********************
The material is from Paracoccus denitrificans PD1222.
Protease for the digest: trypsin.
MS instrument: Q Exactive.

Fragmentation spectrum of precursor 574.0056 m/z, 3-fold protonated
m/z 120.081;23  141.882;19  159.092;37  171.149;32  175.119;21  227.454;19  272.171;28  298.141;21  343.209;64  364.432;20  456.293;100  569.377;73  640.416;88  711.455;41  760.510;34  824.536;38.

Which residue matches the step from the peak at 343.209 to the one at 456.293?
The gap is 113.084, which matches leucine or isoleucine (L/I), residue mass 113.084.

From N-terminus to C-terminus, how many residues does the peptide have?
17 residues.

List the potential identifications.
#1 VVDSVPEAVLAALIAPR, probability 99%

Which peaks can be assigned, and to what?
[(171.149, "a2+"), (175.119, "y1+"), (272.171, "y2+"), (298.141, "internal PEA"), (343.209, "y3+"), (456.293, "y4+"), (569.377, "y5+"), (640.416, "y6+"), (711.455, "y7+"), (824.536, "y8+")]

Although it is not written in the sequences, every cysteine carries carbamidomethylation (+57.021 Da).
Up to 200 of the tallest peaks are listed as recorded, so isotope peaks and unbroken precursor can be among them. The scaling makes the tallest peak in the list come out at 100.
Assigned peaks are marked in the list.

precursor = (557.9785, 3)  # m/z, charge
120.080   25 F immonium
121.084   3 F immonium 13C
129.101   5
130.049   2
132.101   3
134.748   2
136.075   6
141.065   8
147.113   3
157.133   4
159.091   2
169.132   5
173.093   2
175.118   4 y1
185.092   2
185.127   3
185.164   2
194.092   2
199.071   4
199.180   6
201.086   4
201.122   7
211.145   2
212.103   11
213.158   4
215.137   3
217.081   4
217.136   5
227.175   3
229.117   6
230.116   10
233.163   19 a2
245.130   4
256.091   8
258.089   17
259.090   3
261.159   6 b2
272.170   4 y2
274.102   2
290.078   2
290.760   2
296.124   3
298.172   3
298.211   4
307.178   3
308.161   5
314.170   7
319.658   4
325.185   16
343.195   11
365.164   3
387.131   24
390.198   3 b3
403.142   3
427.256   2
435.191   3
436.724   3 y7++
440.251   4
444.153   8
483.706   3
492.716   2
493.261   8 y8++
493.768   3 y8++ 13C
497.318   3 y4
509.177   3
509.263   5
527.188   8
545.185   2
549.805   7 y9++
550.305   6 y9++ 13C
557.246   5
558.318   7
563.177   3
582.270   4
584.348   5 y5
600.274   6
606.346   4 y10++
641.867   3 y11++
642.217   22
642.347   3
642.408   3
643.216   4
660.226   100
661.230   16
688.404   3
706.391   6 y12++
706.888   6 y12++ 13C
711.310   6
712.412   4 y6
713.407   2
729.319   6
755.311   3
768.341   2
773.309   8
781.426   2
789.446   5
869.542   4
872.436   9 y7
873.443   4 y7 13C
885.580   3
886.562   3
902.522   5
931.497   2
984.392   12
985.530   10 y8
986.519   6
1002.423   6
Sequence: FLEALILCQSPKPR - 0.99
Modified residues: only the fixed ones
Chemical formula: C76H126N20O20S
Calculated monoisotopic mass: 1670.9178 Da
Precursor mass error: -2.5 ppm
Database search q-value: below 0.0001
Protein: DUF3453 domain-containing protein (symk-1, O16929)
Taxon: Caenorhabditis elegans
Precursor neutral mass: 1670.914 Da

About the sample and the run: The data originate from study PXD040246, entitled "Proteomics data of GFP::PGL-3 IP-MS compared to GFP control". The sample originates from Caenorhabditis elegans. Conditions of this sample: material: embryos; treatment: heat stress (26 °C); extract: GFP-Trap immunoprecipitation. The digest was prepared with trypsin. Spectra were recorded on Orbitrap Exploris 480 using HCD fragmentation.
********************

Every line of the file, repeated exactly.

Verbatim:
The material is from Paracoccus denitrificans PD1222.
Protease for the digest: trypsin.
MS instrument: Q Exactive.

Fragmentation spectrum of precursor 574.0056 m/z, 3-fold protonated
m/z 120.081;23  141.882;19  159.092;37  171.149;32  175.119;21  227.454;19  272.171;28  298.141;21  343.209;64  364.432;20  456.293;100  569.377;73  640.416;88  711.455;41  760.510;34  824.536;38.

Which residue matches the step from the peak at 343.209 to the one at 456.293?
The gap is 113.084, which matches leucine or isoleucine (L/I), residue mass 113.084.

From N-terminus to C-terminus, how many residues does the peptide have?
17 residues.

List the potential identifications.
#1 VVDSVPEAVLAALIAPR, probability 99%

Which peaks can be assigned, and to what?
[(171.149, "a2+"), (175.119, "y1+"), (272.171, "y2+"), (298.141, "internal PEA"), (343.209, "y3+"), (456.293, "y4+"), (569.377, "y5+"), (640.416, "y6+"), (711.455, "y7+"), (824.536, "y8+")]

Although it is not written in the sequences, every cysteine carries carbamidomethylation (+57.021 Da).
Up to 200 of the tallest peaks are listed as recorded, so isotope peaks and unbroken precursor can be among them. The scaling makes the tallest peak in the list come out at 100.
Assigned peaks are marked in the list.

precursor = (557.9785, 3)  # m/z, charge
120.080   25 F immonium
121.084   3 F immonium 13C
129.101   5
130.049   2
132.101   3
134.748   2
136.075   6
141.065   8
147.113   3
157.133   4
159.091   2
169.132   5
173.093   2
175.118   4 y1
185.092   2
185.127   3
185.164   2
194.092   2
199.071   4
199.180   6
201.086   4
201.122   7
211.145   2
212.103   11
213.158   4
215.137   3
217.081   4
217.136   5
227.175   3
229.117   6
230.116   10
233.163   19 a2
245.130   4
256.091   8
258.089   17
259.090   3
261.159   6 b2
272.170   4 y2
274.102   2
290.078   2
290.760   2
296.124   3
298.172   3
298.211   4
307.178   3
308.161   5
314.170   7
319.658   4
325.185   16
343.195   11
365.164   3
387.131   24
390.198   3 b3
403.142   3
427.256   2
435.191   3
436.724   3 y7++
440.251   4
444.153   8
483.706   3
492.716   2
493.261   8 y8++
493.768   3 y8++ 13C
497.318   3 y4
509.177   3
509.263   5
527.188   8
545.185   2
549.805   7 y9++
550.305   6 y9++ 13C
557.246   5
558.318   7
563.177   3
582.270   4
584.348   5 y5
600.274   6
606.346   4 y10++
641.867   3 y11++
642.217   22
642.347   3
642.408   3
643.216   4
660.226   100
661.230   16
688.404   3
706.391   6 y12++
706.888   6 y12++ 13C
711.310   6
712.412   4 y6
713.407   2
729.319   6
755.311   3
768.341   2
773.309   8
781.426   2
789.446   5
869.542   4
872.436   9 y7
873.443   4 y7 13C
885.580   3
886.562   3
902.522   5
931.497   2
984.392   12
985.530   10 y8
986.519   6
1002.423   6
Sequence: FLEALILCQSPKPR - 0.99
Modified residues: only the fixed ones
Chemical formula: C76H126N20O20S
Calculated monoisotopic mass: 1670.9178 Da
Precursor mass error: -2.5 ppm
Database search q-value: below 0.0001
Protein: DUF3453 domain-containing protein (symk-1, O16929)
Taxon: Caenorhabditis elegans
Precursor neutral mass: 1670.914 Da

About the sample and the run: The data originate from study PXD040246, entitled "Proteomics data of GFP::PGL-3 IP-MS compared to GFP control". The sample originates from Caenorhabditis elegans. Conditions of this sample: material: embryos; treatment: heat stress (26 °C); extract: GFP-Trap immunoprecipitation. The digest was prepared with trypsin. Spectra were recorded on Orbitrap Exploris 480 using HCD fragmentation.